Citizen Scientists Show Black Widows Creeping North In Canada

Study shows online observations can help researchers refine the range maps of many species overlooked by field biologists

Northern Black Widow
Northern Black Widow Sean McCann

To humans, 31 miles may not seem like a very long distance to travel, but for a spider, it’s a long, long way to go. Emily Chung at the CBC reports on a new study that shows that since the 1960s, the northern black widow spider, Latrodectus variolus, has crawled that much further into Canada and may continue skittering northward as the climate changes.

Thanks to lead author Yifu Wang of McGill University and her team’s efforts to use citizen-scientist data to create updated range maps of the much-feared species, we now know the black widow has moved into new territory.

Most of what we know about the ranges of insects—and really most species—comes from field biologists tramping through nature, collecting specimens and noting the species they see. But it’s a big world out there, and field biologists are few and far between, so range maps—especially for small or obscure species—are just best guesses in many cases. Granular data is important now, perhaps more than ever before, as global warming reshuffles species across the globe.

As Wang’s team demonstrates, tapping citizen scientists could be a useful way to improve range maps. In the last decade, digital tools have allowed nature nerds across North America to log sightings of plants, birds, insects, mammals and more using platforms, like eBird, iNaturalist, BugGuide and others.

For this study, the researchers looked at citizen-science data from iNaturalist and BugGuide as well as newly digitized museum collections across the continent to plot the range of two species, the northern black widow and the black purse-web spider, Sphodros niger. Using statistical techniques, they excluded questionable sightings to create predicted range maps. They then looked at historical range maps to see if the spiders had made any moves in recent decades. The results are the first reliable range maps of both of these species.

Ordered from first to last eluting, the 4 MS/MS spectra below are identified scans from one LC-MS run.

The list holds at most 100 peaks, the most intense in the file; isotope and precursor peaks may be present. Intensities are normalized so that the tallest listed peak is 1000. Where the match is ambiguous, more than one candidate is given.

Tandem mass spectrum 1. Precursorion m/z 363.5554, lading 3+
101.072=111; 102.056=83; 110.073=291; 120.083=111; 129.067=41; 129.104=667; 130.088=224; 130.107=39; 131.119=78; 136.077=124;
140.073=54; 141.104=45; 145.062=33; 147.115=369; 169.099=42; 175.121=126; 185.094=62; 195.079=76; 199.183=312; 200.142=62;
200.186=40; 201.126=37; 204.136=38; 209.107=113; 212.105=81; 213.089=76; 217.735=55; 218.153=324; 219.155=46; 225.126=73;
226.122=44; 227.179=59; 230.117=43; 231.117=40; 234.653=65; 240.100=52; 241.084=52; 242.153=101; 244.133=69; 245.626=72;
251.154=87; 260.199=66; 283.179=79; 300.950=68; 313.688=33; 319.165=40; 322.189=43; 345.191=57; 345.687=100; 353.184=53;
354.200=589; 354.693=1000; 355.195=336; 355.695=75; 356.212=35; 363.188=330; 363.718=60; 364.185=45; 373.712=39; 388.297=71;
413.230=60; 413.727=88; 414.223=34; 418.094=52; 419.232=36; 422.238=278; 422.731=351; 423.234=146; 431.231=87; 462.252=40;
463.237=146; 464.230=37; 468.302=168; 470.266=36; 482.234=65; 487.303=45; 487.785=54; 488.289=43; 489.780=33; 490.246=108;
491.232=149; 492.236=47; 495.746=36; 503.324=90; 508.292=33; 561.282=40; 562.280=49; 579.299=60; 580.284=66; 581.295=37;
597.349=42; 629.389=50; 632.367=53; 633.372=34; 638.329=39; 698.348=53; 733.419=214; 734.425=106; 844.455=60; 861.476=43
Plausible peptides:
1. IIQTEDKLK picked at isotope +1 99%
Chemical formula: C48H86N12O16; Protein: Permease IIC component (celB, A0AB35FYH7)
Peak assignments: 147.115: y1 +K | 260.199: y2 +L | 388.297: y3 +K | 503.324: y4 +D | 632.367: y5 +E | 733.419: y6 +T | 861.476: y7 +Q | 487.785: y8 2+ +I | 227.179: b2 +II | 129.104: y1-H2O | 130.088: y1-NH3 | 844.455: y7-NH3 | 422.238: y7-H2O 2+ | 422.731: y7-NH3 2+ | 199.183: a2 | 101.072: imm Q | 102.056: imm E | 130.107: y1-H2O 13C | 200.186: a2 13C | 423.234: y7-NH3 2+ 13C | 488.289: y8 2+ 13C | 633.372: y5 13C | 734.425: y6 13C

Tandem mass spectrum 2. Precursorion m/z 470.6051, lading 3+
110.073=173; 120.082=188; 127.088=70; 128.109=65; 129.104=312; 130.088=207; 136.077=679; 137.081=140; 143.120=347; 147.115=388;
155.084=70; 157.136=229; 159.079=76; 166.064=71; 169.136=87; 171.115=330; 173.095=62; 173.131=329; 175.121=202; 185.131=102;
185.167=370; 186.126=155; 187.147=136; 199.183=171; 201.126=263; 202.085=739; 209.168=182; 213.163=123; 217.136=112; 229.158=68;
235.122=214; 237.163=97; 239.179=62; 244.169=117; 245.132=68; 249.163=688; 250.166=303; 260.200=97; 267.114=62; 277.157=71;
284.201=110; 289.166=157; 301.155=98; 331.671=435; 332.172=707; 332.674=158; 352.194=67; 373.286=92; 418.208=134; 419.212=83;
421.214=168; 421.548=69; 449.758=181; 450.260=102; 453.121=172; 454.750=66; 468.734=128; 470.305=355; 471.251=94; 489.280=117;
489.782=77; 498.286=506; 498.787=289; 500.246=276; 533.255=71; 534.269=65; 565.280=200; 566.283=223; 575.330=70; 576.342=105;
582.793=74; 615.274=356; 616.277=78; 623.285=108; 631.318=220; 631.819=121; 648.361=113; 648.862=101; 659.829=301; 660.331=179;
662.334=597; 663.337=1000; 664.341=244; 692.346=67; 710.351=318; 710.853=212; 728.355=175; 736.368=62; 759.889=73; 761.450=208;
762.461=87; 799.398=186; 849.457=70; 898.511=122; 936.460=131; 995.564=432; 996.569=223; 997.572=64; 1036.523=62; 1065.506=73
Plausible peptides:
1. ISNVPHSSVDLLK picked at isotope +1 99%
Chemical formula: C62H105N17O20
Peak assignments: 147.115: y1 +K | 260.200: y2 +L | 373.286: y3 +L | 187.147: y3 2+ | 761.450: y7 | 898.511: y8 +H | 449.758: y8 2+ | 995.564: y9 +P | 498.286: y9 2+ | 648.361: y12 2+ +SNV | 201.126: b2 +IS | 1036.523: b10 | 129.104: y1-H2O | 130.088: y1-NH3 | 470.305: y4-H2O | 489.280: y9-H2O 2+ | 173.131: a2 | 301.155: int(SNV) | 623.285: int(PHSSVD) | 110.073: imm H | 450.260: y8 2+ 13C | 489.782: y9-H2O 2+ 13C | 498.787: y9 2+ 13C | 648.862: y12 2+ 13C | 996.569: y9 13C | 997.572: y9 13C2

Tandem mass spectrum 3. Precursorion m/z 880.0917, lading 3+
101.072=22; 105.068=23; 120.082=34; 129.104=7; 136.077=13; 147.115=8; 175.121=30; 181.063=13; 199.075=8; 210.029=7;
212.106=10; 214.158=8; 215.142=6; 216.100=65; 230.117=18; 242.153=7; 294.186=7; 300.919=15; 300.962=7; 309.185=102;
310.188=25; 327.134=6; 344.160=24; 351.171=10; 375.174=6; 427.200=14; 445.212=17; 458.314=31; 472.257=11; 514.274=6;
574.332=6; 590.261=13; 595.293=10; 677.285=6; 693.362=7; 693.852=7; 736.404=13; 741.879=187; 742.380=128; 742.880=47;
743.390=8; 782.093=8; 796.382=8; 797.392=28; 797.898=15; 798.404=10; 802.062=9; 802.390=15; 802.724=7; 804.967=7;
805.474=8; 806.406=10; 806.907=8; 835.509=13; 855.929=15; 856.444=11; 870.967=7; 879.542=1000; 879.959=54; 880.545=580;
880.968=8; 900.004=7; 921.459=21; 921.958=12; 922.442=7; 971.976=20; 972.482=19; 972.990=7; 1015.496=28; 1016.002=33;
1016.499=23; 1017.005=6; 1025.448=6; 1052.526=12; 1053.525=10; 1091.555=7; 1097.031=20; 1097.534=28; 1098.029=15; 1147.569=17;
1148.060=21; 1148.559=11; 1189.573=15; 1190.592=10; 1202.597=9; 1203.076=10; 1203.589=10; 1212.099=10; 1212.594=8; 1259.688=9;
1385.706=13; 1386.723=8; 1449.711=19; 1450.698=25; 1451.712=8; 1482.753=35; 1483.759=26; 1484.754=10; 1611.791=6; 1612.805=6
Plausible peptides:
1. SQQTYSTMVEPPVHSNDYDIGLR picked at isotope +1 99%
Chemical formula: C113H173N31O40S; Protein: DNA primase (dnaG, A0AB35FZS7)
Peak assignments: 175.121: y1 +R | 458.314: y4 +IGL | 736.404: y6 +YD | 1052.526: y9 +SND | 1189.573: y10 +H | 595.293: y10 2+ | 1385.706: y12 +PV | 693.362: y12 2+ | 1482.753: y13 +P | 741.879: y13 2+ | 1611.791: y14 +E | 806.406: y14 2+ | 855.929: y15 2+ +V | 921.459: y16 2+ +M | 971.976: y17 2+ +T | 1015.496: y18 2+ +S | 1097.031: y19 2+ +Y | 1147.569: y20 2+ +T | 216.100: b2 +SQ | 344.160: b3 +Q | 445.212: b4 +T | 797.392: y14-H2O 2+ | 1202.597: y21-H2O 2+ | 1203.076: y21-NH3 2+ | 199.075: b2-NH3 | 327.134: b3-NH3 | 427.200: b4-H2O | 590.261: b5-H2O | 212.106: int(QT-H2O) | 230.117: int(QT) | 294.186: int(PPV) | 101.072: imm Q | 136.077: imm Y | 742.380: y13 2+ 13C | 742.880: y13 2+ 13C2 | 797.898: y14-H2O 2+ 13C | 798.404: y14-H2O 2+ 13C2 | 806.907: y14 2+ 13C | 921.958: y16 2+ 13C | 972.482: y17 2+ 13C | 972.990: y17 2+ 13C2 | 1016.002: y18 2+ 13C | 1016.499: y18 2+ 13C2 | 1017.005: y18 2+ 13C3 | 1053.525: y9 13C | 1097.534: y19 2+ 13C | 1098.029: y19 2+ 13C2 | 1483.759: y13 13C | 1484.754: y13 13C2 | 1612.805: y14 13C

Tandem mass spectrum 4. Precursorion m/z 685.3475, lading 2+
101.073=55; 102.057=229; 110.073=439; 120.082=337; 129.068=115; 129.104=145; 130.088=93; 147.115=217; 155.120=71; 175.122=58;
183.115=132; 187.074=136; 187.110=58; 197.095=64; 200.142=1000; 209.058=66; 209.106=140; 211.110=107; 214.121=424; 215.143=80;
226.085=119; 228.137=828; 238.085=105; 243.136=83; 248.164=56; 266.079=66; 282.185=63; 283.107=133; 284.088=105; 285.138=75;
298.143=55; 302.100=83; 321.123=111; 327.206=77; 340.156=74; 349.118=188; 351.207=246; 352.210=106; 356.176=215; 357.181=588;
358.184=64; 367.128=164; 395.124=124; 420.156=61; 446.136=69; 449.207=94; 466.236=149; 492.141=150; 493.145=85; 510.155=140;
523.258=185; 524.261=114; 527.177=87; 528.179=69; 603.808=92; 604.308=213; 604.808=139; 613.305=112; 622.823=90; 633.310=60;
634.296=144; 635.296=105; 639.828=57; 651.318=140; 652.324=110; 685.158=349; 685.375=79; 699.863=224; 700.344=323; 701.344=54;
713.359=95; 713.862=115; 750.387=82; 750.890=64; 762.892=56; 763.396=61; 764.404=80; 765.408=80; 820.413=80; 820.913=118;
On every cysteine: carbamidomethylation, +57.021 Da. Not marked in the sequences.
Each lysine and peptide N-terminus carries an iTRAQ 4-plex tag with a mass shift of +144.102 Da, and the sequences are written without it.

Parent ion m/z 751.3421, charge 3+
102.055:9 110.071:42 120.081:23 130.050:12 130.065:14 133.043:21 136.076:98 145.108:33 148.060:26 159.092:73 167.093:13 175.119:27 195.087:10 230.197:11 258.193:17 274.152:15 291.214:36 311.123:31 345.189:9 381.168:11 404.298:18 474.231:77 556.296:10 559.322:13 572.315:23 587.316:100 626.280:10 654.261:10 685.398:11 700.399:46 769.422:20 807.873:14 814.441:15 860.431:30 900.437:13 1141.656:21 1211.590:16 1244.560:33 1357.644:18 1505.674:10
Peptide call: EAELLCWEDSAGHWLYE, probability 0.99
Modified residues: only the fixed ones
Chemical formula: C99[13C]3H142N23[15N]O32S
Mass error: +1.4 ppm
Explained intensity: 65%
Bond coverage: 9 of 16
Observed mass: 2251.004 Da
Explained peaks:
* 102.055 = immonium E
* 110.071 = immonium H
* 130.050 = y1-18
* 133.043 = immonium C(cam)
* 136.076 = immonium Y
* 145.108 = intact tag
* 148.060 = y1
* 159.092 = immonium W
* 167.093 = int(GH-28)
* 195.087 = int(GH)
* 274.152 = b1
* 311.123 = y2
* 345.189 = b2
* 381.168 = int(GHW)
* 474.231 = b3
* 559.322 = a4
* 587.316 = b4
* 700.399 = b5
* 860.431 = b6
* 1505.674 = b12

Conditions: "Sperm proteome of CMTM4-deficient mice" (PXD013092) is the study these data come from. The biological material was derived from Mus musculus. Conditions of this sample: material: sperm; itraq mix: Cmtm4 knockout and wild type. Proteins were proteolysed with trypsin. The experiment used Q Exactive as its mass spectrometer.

“Distributions of spiders are relatively poorly known, and range maps are often based just on where scientists have found the species,” Wang says in a statement. “[T]his paper illustrates that we can (and should!) incorporate citizen-science data and distribution modeling techniques to help bridge the knowledge gaps of less-studied species.”

One reason the team chose black widows is that the markings on the spider are quite distinctive, making misidentification less likely. Though the study was primarily a test case, it did yield some new data about the black widow. Compared to pre-1990 data, it appears that the species is slowly but surely marching northward, most likely as a response to climate change. That means it could be possible to find the spiders in Montreal, a place they have yet to be discovered. “They’re occupying new habitats that we didn't previously think they could,” Wang tells Chung.

And what should you do if a black widow does take a stab at you when you’re reaching for some poutine or perhaps logging a sighting in iNaturalist? Typically the bite causes pain at the site, which can spread to the abdomen or chest along with severe cramping and excessive sweating. The bite is rarely fatal for healthy adults, but everyone—most importantly children and the elderly—should check in with the doctor after an encounter.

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